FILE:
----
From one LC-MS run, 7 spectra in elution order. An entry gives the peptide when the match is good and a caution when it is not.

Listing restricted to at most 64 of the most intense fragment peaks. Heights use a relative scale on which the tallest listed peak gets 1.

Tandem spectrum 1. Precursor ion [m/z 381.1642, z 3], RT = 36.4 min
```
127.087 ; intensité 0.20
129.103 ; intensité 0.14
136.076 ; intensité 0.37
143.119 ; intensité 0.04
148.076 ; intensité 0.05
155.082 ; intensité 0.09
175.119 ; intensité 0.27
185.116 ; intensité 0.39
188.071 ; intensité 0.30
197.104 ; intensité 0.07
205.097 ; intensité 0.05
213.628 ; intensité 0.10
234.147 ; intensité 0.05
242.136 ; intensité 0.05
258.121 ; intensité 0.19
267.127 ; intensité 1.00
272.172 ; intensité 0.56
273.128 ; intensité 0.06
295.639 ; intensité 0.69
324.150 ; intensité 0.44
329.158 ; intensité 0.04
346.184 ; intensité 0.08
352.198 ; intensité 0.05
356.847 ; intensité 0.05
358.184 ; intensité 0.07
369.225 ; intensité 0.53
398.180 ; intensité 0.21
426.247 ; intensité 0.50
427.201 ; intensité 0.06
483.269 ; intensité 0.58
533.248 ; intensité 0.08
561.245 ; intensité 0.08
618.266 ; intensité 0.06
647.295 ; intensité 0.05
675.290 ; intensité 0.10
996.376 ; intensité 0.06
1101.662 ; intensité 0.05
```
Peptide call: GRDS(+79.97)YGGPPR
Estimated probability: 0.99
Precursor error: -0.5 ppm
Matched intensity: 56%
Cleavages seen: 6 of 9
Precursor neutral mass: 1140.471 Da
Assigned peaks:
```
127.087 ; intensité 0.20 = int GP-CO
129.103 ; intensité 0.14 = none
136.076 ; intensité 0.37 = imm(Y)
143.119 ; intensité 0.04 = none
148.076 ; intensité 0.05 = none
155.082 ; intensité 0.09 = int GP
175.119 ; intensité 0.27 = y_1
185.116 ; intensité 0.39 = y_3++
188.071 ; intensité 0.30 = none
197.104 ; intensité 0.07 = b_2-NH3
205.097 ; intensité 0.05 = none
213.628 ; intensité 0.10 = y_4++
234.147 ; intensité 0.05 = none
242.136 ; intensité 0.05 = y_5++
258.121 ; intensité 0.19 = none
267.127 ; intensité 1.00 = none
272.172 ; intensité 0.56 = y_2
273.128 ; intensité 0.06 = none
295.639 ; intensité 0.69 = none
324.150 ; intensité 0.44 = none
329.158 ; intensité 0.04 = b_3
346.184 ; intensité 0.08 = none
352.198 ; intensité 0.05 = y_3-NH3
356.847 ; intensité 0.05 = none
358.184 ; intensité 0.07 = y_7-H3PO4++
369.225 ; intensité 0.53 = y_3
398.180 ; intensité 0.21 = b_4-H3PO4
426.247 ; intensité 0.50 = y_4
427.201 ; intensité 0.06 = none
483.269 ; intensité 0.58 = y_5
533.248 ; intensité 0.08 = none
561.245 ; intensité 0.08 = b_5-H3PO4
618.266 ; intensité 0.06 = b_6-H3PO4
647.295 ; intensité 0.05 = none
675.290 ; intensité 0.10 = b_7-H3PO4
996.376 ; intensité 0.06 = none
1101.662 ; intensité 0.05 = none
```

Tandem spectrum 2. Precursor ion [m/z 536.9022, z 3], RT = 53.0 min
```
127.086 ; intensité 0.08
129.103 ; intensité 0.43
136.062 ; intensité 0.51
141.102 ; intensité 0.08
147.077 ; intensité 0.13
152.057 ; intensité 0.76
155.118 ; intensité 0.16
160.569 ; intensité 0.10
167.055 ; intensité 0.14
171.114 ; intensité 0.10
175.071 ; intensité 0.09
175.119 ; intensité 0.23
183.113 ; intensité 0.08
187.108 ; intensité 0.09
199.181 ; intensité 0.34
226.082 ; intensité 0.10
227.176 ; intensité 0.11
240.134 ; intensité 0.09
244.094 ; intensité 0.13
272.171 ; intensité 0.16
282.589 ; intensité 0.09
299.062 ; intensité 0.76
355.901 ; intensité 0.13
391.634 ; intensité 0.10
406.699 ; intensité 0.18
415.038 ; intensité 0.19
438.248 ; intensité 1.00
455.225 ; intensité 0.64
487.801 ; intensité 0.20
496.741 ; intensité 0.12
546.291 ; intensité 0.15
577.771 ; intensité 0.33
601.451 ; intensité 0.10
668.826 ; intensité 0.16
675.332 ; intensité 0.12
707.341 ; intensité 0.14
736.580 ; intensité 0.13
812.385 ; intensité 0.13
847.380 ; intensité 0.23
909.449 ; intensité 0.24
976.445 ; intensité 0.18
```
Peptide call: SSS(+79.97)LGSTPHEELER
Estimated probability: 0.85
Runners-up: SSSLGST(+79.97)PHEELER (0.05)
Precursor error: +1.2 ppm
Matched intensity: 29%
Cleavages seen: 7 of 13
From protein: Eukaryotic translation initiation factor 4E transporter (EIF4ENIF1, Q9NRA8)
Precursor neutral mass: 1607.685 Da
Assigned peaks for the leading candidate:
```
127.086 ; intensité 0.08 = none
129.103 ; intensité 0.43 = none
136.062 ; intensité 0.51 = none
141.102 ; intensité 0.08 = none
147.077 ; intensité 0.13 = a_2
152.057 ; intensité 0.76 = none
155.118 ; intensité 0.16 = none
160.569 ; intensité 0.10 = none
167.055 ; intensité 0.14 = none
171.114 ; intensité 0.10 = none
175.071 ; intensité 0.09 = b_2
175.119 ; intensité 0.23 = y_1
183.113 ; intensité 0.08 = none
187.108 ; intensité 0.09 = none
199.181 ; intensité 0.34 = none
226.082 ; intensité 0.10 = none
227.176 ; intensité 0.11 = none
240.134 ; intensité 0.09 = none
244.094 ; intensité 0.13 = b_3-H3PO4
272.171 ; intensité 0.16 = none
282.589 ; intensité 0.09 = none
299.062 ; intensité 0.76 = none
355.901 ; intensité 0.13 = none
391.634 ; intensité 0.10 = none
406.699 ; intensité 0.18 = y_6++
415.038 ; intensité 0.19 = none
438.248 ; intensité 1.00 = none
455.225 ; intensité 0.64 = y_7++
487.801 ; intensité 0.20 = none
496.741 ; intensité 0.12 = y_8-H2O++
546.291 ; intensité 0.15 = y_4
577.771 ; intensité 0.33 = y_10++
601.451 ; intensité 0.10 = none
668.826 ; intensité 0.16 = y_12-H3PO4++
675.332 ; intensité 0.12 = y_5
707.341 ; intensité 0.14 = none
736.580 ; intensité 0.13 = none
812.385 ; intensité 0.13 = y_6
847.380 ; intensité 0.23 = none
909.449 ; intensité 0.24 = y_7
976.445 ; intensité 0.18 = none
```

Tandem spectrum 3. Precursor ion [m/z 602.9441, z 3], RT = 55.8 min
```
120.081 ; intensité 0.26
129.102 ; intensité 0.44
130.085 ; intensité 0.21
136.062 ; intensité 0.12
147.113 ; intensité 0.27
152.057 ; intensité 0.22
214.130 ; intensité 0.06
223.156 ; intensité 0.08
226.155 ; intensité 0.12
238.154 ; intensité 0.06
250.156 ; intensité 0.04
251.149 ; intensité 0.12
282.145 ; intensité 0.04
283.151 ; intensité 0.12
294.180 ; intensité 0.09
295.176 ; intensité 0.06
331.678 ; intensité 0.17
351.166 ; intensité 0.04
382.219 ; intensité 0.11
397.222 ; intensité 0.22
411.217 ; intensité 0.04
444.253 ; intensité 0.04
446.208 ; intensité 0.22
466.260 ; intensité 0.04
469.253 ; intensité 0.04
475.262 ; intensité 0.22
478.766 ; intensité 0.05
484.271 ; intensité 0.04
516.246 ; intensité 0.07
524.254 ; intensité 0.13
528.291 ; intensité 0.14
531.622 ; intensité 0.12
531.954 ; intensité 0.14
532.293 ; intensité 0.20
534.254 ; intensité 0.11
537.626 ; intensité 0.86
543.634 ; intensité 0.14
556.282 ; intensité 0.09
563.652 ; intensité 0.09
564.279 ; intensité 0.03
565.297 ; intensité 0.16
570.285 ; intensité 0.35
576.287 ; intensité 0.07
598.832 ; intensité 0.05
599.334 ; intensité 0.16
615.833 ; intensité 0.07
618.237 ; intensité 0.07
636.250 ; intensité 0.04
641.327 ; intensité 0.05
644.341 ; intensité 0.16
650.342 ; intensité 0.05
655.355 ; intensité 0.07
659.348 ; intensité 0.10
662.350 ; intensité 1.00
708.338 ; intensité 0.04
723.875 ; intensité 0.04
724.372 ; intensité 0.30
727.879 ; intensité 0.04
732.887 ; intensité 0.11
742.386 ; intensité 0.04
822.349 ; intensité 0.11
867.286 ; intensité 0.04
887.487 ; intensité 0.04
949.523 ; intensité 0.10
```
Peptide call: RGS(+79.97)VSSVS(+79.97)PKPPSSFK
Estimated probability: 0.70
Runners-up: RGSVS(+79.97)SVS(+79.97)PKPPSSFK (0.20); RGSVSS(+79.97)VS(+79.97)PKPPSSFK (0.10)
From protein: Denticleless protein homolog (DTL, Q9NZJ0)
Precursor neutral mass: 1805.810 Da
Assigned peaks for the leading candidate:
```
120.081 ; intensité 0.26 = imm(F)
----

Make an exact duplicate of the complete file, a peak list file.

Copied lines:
From one LC-MS run, 7 spectra in elution order. An entry gives the peptide when the match is good and a caution when it is not.

Listing restricted to at most 64 of the most intense fragment peaks. Heights use a relative scale on which the tallest listed peak gets 1.

Tandem spectrum 1. Precursor ion [m/z 381.1642, z 3], RT = 36.4 min
```
127.087 ; intensité 0.20
129.103 ; intensité 0.14
136.076 ; intensité 0.37
143.119 ; intensité 0.04
148.076 ; intensité 0.05
155.082 ; intensité 0.09
175.119 ; intensité 0.27
185.116 ; intensité 0.39
188.071 ; intensité 0.30
197.104 ; intensité 0.07
205.097 ; intensité 0.05
213.628 ; intensité 0.10
234.147 ; intensité 0.05
242.136 ; intensité 0.05
258.121 ; intensité 0.19
267.127 ; intensité 1.00
272.172 ; intensité 0.56
273.128 ; intensité 0.06
295.639 ; intensité 0.69
324.150 ; intensité 0.44
329.158 ; intensité 0.04
346.184 ; intensité 0.08
352.198 ; intensité 0.05
356.847 ; intensité 0.05
358.184 ; intensité 0.07
369.225 ; intensité 0.53
398.180 ; intensité 0.21
426.247 ; intensité 0.50
427.201 ; intensité 0.06
483.269 ; intensité 0.58
533.248 ; intensité 0.08
561.245 ; intensité 0.08
618.266 ; intensité 0.06
647.295 ; intensité 0.05
675.290 ; intensité 0.10
996.376 ; intensité 0.06
1101.662 ; intensité 0.05
```
Peptide call: GRDS(+79.97)YGGPPR
Estimated probability: 0.99
Precursor error: -0.5 ppm
Matched intensity: 56%
Cleavages seen: 6 of 9
Precursor neutral mass: 1140.471 Da
Assigned peaks:
```
127.087 ; intensité 0.20 = int GP-CO
129.103 ; intensité 0.14 = none
136.076 ; intensité 0.37 = imm(Y)
143.119 ; intensité 0.04 = none
148.076 ; intensité 0.05 = none
155.082 ; intensité 0.09 = int GP
175.119 ; intensité 0.27 = y_1
185.116 ; intensité 0.39 = y_3++
188.071 ; intensité 0.30 = none
197.104 ; intensité 0.07 = b_2-NH3
205.097 ; intensité 0.05 = none
213.628 ; intensité 0.10 = y_4++
234.147 ; intensité 0.05 = none
242.136 ; intensité 0.05 = y_5++
258.121 ; intensité 0.19 = none
267.127 ; intensité 1.00 = none
272.172 ; intensité 0.56 = y_2
273.128 ; intensité 0.06 = none
295.639 ; intensité 0.69 = none
324.150 ; intensité 0.44 = none
329.158 ; intensité 0.04 = b_3
346.184 ; intensité 0.08 = none
352.198 ; intensité 0.05 = y_3-NH3
356.847 ; intensité 0.05 = none
358.184 ; intensité 0.07 = y_7-H3PO4++
369.225 ; intensité 0.53 = y_3
398.180 ; intensité 0.21 = b_4-H3PO4
426.247 ; intensité 0.50 = y_4
427.201 ; intensité 0.06 = none
483.269 ; intensité 0.58 = y_5
533.248 ; intensité 0.08 = none
561.245 ; intensité 0.08 = b_5-H3PO4
618.266 ; intensité 0.06 = b_6-H3PO4
647.295 ; intensité 0.05 = none
675.290 ; intensité 0.10 = b_7-H3PO4
996.376 ; intensité 0.06 = none
1101.662 ; intensité 0.05 = none
```

Tandem spectrum 2. Precursor ion [m/z 536.9022, z 3], RT = 53.0 min
```
127.086 ; intensité 0.08
129.103 ; intensité 0.43
136.062 ; intensité 0.51
141.102 ; intensité 0.08
147.077 ; intensité 0.13
152.057 ; intensité 0.76
155.118 ; intensité 0.16
160.569 ; intensité 0.10
167.055 ; intensité 0.14
171.114 ; intensité 0.10
175.071 ; intensité 0.09
175.119 ; intensité 0.23
183.113 ; intensité 0.08
187.108 ; intensité 0.09
199.181 ; intensité 0.34
226.082 ; intensité 0.10
227.176 ; intensité 0.11
240.134 ; intensité 0.09
244.094 ; intensité 0.13
272.171 ; intensité 0.16
282.589 ; intensité 0.09
299.062 ; intensité 0.76
355.901 ; intensité 0.13
391.634 ; intensité 0.10
406.699 ; intensité 0.18
415.038 ; intensité 0.19
438.248 ; intensité 1.00
455.225 ; intensité 0.64
487.801 ; intensité 0.20
496.741 ; intensité 0.12
546.291 ; intensité 0.15
577.771 ; intensité 0.33
601.451 ; intensité 0.10
668.826 ; intensité 0.16
675.332 ; intensité 0.12
707.341 ; intensité 0.14
736.580 ; intensité 0.13
812.385 ; intensité 0.13
847.380 ; intensité 0.23
909.449 ; intensité 0.24
976.445 ; intensité 0.18
```
Peptide call: SSS(+79.97)LGSTPHEELER
Estimated probability: 0.85
Runners-up: SSSLGST(+79.97)PHEELER (0.05)
Precursor error: +1.2 ppm
Matched intensity: 29%
Cleavages seen: 7 of 13
From protein: Eukaryotic translation initiation factor 4E transporter (EIF4ENIF1, Q9NRA8)
Precursor neutral mass: 1607.685 Da
Assigned peaks for the leading candidate:
```
127.086 ; intensité 0.08 = none
129.103 ; intensité 0.43 = none
136.062 ; intensité 0.51 = none
141.102 ; intensité 0.08 = none
147.077 ; intensité 0.13 = a_2
152.057 ; intensité 0.76 = none
155.118 ; intensité 0.16 = none
160.569 ; intensité 0.10 = none
167.055 ; intensité 0.14 = none
171.114 ; intensité 0.10 = none
175.071 ; intensité 0.09 = b_2
175.119 ; intensité 0.23 = y_1
183.113 ; intensité 0.08 = none
187.108 ; intensité 0.09 = none
199.181 ; intensité 0.34 = none
226.082 ; intensité 0.10 = none
227.176 ; intensité 0.11 = none
240.134 ; intensité 0.09 = none
244.094 ; intensité 0.13 = b_3-H3PO4
272.171 ; intensité 0.16 = none
282.589 ; intensité 0.09 = none
299.062 ; intensité 0.76 = none
355.901 ; intensité 0.13 = none
391.634 ; intensité 0.10 = none
406.699 ; intensité 0.18 = y_6++
415.038 ; intensité 0.19 = none
438.248 ; intensité 1.00 = none
455.225 ; intensité 0.64 = y_7++
487.801 ; intensité 0.20 = none
496.741 ; intensité 0.12 = y_8-H2O++
546.291 ; intensité 0.15 = y_4
577.771 ; intensité 0.33 = y_10++
601.451 ; intensité 0.10 = none
668.826 ; intensité 0.16 = y_12-H3PO4++
675.332 ; intensité 0.12 = y_5
707.341 ; intensité 0.14 = none
736.580 ; intensité 0.13 = none
812.385 ; intensité 0.13 = y_6
847.380 ; intensité 0.23 = none
909.449 ; intensité 0.24 = y_7
976.445 ; intensité 0.18 = none
```

Tandem spectrum 3. Precursor ion [m/z 602.9441, z 3], RT = 55.8 min
```
120.081 ; intensité 0.26
129.102 ; intensité 0.44
130.085 ; intensité 0.21
136.062 ; intensité 0.12
147.113 ; intensité 0.27
152.057 ; intensité 0.22
214.130 ; intensité 0.06
223.156 ; intensité 0.08
226.155 ; intensité 0.12
238.154 ; intensité 0.06
250.156 ; intensité 0.04
251.149 ; intensité 0.12
282.145 ; intensité 0.04
283.151 ; intensité 0.12
294.180 ; intensité 0.09
295.176 ; intensité 0.06
331.678 ; intensité 0.17
351.166 ; intensité 0.04
382.219 ; intensité 0.11
397.222 ; intensité 0.22
411.217 ; intensité 0.04
444.253 ; intensité 0.04
446.208 ; intensité 0.22
466.260 ; intensité 0.04
469.253 ; intensité 0.04
475.262 ; intensité 0.22
478.766 ; intensité 0.05
484.271 ; intensité 0.04
516.246 ; intensité 0.07
524.254 ; intensité 0.13
528.291 ; intensité 0.14
531.622 ; intensité 0.12
531.954 ; intensité 0.14
532.293 ; intensité 0.20
534.254 ; intensité 0.11
537.626 ; intensité 0.86
543.634 ; intensité 0.14
556.282 ; intensité 0.09
563.652 ; intensité 0.09
564.279 ; intensité 0.03
565.297 ; intensité 0.16
570.285 ; intensité 0.35
576.287 ; intensité 0.07
598.832 ; intensité 0.05
599.334 ; intensité 0.16
615.833 ; intensité 0.07
618.237 ; intensité 0.07
636.250 ; intensité 0.04
641.327 ; intensité 0.05
644.341 ; intensité 0.16
650.342 ; intensité 0.05
655.355 ; intensité 0.07
659.348 ; intensité 0.10
662.350 ; intensité 1.00
708.338 ; intensité 0.04
723.875 ; intensité 0.04
724.372 ; intensité 0.30
727.879 ; intensité 0.04
732.887 ; intensité 0.11
742.386 ; intensité 0.04
822.349 ; intensité 0.11
867.286 ; intensité 0.04
887.487 ; intensité 0.04
949.523 ; intensité 0.10
```
Peptide call: RGS(+79.97)VSSVS(+79.97)PKPPSSFK
Estimated probability: 0.70
Runners-up: RGSVS(+79.97)SVS(+79.97)PKPPSSFK (0.20); RGSVSS(+79.97)VS(+79.97)PKPPSSFK (0.10)
From protein: Denticleless protein homolog (DTL, Q9NZJ0)
Precursor neutral mass: 1805.810 Da
Assigned peaks for the leading candidate:
```
120.081 ; intensité 0.26 = imm(F)